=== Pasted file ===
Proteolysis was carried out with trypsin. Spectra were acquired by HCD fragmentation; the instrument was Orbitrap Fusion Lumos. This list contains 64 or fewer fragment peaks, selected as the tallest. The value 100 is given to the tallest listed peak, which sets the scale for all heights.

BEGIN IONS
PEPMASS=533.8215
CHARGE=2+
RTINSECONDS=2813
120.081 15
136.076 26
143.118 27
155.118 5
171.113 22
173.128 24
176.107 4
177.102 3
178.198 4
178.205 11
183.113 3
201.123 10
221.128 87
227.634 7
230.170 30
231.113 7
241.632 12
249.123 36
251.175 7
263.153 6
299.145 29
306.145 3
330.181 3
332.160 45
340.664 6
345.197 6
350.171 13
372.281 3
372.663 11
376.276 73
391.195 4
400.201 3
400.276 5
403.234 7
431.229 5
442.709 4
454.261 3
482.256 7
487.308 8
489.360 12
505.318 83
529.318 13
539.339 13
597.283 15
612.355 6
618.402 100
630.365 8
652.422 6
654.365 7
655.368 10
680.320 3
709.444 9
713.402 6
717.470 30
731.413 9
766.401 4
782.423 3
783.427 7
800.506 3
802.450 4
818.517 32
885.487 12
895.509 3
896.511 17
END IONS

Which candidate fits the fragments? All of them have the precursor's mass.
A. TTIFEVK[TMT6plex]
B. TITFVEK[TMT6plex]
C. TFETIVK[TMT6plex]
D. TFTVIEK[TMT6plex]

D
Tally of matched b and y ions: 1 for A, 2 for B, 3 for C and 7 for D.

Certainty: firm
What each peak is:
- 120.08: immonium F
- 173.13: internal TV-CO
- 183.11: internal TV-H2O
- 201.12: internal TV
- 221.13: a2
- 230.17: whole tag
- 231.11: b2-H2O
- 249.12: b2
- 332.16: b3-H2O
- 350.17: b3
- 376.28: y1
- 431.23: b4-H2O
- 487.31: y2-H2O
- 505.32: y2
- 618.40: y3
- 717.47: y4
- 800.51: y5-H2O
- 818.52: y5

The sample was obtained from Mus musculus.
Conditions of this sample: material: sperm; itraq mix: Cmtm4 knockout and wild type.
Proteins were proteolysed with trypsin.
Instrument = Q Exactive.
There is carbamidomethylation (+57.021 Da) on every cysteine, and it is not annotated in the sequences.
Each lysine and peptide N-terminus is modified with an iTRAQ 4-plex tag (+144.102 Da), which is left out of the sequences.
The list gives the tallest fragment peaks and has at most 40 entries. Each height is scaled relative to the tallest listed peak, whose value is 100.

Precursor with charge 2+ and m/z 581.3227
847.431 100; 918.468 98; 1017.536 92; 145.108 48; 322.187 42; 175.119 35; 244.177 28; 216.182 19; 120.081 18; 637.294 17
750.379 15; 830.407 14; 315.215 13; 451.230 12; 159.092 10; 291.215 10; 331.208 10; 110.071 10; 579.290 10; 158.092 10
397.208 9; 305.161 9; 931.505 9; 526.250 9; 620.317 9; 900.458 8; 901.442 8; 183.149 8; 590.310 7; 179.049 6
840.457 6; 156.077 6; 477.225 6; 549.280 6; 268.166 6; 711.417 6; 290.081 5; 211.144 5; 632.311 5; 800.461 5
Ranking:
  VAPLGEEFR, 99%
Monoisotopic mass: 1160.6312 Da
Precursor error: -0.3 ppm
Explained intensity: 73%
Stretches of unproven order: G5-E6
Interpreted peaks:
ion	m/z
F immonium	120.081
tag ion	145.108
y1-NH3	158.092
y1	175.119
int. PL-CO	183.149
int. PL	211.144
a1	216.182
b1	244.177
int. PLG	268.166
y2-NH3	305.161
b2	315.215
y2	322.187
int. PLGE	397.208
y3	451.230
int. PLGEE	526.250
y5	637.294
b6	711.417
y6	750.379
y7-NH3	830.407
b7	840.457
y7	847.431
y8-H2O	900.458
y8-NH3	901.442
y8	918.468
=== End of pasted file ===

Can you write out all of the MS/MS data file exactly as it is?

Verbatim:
Proteolysis was carried out with trypsin. Spectra were acquired by HCD fragmentation; the instrument was Orbitrap Fusion Lumos. This list contains 64 or fewer fragment peaks, selected as the tallest. The value 100 is given to the tallest listed peak, which sets the scale for all heights.

BEGIN IONS
PEPMASS=533.8215
CHARGE=2+
RTINSECONDS=2813
120.081 15
136.076 26
143.118 27
155.118 5
171.113 22
173.128 24
176.107 4
177.102 3
178.198 4
178.205 11
183.113 3
201.123 10
221.128 87
227.634 7
230.170 30
231.113 7
241.632 12
249.123 36
251.175 7
263.153 6
299.145 29
306.145 3
330.181 3
332.160 45
340.664 6
345.197 6
350.171 13
372.281 3
372.663 11
376.276 73
391.195 4
400.201 3
400.276 5
403.234 7
431.229 5
442.709 4
454.261 3
482.256 7
487.308 8
489.360 12
505.318 83
529.318 13
539.339 13
597.283 15
612.355 6
618.402 100
630.365 8
652.422 6
654.365 7
655.368 10
680.320 3
709.444 9
713.402 6
717.470 30
731.413 9
766.401 4
782.423 3
783.427 7
800.506 3
802.450 4
818.517 32
885.487 12
895.509 3
896.511 17
END IONS

Which candidate fits the fragments? All of them have the precursor's mass.
A. TTIFEVK[TMT6plex]
B. TITFVEK[TMT6plex]
C. TFETIVK[TMT6plex]
D. TFTVIEK[TMT6plex]

D
Tally of matched b and y ions: 1 for A, 2 for B, 3 for C and 7 for D.

Certainty: firm
What each peak is:
- 120.08: immonium F
- 173.13: internal TV-CO
- 183.11: internal TV-H2O
- 201.12: internal TV
- 221.13: a2
- 230.17: whole tag
- 231.11: b2-H2O
- 249.12: b2
- 332.16: b3-H2O
- 350.17: b3
- 376.28: y1
- 431.23: b4-H2O
- 487.31: y2-H2O
- 505.32: y2
- 618.40: y3
- 717.47: y4
- 800.51: y5-H2O
- 818.52: y5

The sample was obtained from Mus musculus.
Conditions of this sample: material: sperm; itraq mix: Cmtm4 knockout and wild type.
Proteins were proteolysed with trypsin.
Instrument = Q Exactive.
There is carbamidomethylation (+57.021 Da) on every cysteine, and it is not annotated in the sequences.
Each lysine and peptide N-terminus is modified with an iTRAQ 4-plex tag (+144.102 Da), which is left out of the sequences.
The list gives the tallest fragment peaks and has at most 40 entries. Each height is scaled relative to the tallest listed peak, whose value is 100.

Precursor with charge 2+ and m/z 581.3227
847.431 100; 918.468 98; 1017.536 92; 145.108 48; 322.187 42; 175.119 35; 244.177 28; 216.182 19; 120.081 18; 637.294 17
750.379 15; 830.407 14; 315.215 13; 451.230 12; 159.092 10; 291.215 10; 331.208 10; 110.071 10; 579.290 10; 158.092 10
397.208 9; 305.161 9; 931.505 9; 526.250 9; 620.317 9; 900.458 8; 901.442 8; 183.149 8; 590.310 7; 179.049 6
840.457 6; 156.077 6; 477.225 6; 549.280 6; 268.166 6; 711.417 6; 290.081 5; 211.144 5; 632.311 5; 800.461 5
Ranking:
  VAPLGEEFR, 99%
Monoisotopic mass: 1160.6312 Da
Precursor error: -0.3 ppm
Explained intensity: 73%
Stretches of unproven order: G5-E6
Interpreted peaks:
ion	m/z
F immonium	120.081
tag ion	145.108
y1-NH3	158.092
y1	175.119
int. PL-CO	183.149
int. PL	211.144
a1	216.182
b1	244.177
int. PLG	268.166
y2-NH3	305.161
b2	315.215
y2	322.187
int. PLGE	397.208
y3	451.230
int. PLGEE	526.250
y5	637.294
b6	711.417
y6	750.379
y7-NH3	830.407
b7	840.457
y7	847.431
y8-H2O	900.458
y8-NH3	901.442
y8	918.468